On the fifth day after the eruption the pimples become whiter and show the red ring; if they lie closely, as on the head and about the eyes, the neighboring skin becomes very much swollen. The temperature now falls and within a few days the pimples increase in size and contain fluid. On the sixth or seventh day after the eruption the pocks are "ripe," from which time onward the pimples become pustules; the temperature again rises, the symptoms of acute catarrh of the breathing apparatus and the eyelids appear, with a more or less abundant fluid discharge from both the nose and mouth, and there is difficulty in both swallowing and breathing; diarrhea may appear. The head becomes swollen, the skin has a bad smell, the pustules wither and dry up, the brown scales appear, finally leaving the white or red scars. The disorder continues in an ordinary case for about three weeks. Unfortunately there are many variations of the usual type, in this animal, some of which, not infrequently, cause a large death rate, which is not at all usual in the other animals. Several of the pocks may run together and form a large, unhealthy sore and the sheep die of blood poison. Lung or throat difficulties (croup) may appear and death be caused by suffocation, or if the animals Eve they are left greatly exhausted, in an unhealthy condition and perhaps lame or blind.
If the disorder is introduced into a herd, only two or three per cent escape infection; the mortality is from ten to twenty per cent under ordinary circumstance, and fifty or more per cent under unfavorable ones.
Dogs seldom have pox, although it is possible for them to do so. When it occurs the course is light, regular, and is followed by recovery in from two to three weeks.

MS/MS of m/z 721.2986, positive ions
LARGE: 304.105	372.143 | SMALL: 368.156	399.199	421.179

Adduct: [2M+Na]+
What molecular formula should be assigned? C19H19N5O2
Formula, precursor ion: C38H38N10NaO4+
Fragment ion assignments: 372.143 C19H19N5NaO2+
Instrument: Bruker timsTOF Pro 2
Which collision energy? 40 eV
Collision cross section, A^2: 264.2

Treatment. As the disorder runs a regular self limited course there is not much to be accomplished by curative measures. The skin can be kept clean and a little cooler by washing the diseased portions with saleratus (bicarbonate of soda) water; one tablespoonful of the saleratus to each one quart of water used; or with a solution of borax in water, as strong as it can be made, using the crystals of borax, not the powdered agent. In large flocks individual applications or administrations of any kind become practically impossible. In the few cases wherein throat, lung, or other complications arise, it may be possible to treat the disease which has been set up, under the general rule; as, for instance, the confluent variety, sometimes appearing among sheep, may receive the treatment laid down for septicemia, etc. The food should be sound, clean, and nourishing; the premises as well cleansed and disinfected as possible, and there is no better method for this purpose than that recommended in glanders, excepting that the carbolic acid must be used in the strength of six ounces of the pure acid to each gallon of the whitewash. It may be applied, one coat at a time, at intervals of a week or ten days, until after the last case has recovered; and in a sheep barn for a longer period, as already indicated, unless the formaldehyde gas can be used, which is extremely doubtful in this class of buildings. Protective inoculation, is possible.